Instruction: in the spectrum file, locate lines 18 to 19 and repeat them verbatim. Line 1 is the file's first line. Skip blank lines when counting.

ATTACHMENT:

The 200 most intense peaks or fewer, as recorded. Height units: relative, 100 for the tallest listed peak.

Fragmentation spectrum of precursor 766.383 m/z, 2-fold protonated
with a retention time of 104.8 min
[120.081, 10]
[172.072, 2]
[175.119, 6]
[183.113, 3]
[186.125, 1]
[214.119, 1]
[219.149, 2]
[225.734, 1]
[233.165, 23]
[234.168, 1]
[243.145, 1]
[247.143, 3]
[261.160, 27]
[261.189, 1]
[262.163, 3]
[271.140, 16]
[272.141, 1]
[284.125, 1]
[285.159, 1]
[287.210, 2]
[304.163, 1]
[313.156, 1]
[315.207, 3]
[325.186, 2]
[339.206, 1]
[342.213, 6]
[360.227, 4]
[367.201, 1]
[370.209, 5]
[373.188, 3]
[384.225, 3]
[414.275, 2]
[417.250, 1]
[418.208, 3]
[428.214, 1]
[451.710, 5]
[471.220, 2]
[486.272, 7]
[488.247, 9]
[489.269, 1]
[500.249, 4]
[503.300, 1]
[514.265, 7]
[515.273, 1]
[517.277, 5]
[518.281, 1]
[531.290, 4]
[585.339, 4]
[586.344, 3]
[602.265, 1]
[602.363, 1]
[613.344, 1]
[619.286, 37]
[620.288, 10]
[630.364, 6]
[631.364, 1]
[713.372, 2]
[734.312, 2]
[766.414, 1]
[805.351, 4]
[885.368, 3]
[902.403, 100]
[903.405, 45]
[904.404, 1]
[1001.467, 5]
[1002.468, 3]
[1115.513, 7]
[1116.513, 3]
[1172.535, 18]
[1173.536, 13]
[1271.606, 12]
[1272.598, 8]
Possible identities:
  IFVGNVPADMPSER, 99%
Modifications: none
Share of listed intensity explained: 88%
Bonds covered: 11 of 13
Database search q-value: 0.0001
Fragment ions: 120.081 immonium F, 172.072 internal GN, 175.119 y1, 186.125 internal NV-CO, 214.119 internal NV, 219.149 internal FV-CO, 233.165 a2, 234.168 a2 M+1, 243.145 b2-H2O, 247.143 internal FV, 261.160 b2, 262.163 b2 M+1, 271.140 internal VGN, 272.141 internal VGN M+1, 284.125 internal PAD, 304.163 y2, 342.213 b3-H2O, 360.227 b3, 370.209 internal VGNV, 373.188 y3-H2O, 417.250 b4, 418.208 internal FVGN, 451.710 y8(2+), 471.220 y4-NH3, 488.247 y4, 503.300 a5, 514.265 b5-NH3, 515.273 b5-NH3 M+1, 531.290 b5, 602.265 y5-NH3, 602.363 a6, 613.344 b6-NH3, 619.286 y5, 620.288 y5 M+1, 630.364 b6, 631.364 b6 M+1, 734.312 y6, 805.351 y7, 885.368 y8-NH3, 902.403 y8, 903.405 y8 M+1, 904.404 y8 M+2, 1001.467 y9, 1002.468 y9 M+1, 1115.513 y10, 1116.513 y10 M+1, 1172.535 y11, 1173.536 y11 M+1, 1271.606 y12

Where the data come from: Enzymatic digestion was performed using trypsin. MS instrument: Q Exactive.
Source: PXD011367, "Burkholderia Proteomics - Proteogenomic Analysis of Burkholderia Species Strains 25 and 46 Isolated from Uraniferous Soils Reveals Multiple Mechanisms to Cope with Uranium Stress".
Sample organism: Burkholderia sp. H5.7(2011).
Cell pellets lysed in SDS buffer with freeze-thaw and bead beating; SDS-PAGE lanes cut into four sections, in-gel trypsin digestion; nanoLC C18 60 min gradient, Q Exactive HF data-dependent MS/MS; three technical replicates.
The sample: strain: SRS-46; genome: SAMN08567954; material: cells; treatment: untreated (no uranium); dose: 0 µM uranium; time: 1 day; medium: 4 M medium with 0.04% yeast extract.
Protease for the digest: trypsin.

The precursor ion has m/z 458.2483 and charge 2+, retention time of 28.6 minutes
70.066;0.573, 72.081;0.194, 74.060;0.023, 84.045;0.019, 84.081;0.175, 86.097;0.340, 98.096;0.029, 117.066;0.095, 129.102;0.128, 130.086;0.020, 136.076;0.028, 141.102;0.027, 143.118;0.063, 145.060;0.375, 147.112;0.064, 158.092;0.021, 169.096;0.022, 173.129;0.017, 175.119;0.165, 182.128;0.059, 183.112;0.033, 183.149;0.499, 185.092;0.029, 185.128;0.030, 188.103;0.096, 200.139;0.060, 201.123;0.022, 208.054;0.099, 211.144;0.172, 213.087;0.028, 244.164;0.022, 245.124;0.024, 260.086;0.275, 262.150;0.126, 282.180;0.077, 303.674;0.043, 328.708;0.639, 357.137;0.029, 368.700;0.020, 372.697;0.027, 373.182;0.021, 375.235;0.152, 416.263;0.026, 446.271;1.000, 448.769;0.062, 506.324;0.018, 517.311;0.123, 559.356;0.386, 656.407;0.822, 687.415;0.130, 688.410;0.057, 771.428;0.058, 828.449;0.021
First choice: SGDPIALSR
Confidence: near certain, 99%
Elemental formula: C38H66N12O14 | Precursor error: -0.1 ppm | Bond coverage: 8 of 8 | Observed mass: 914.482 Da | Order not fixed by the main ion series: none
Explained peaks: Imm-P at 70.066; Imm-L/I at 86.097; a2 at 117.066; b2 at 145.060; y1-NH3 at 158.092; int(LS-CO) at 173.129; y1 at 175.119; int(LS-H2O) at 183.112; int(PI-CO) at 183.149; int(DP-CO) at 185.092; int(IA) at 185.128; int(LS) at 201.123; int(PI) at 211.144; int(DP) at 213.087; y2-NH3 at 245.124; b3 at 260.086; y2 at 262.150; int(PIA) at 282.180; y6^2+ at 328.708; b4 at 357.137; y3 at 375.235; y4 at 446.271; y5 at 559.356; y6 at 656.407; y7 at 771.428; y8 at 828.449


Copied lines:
[262.163, 3]
[271.140, 16]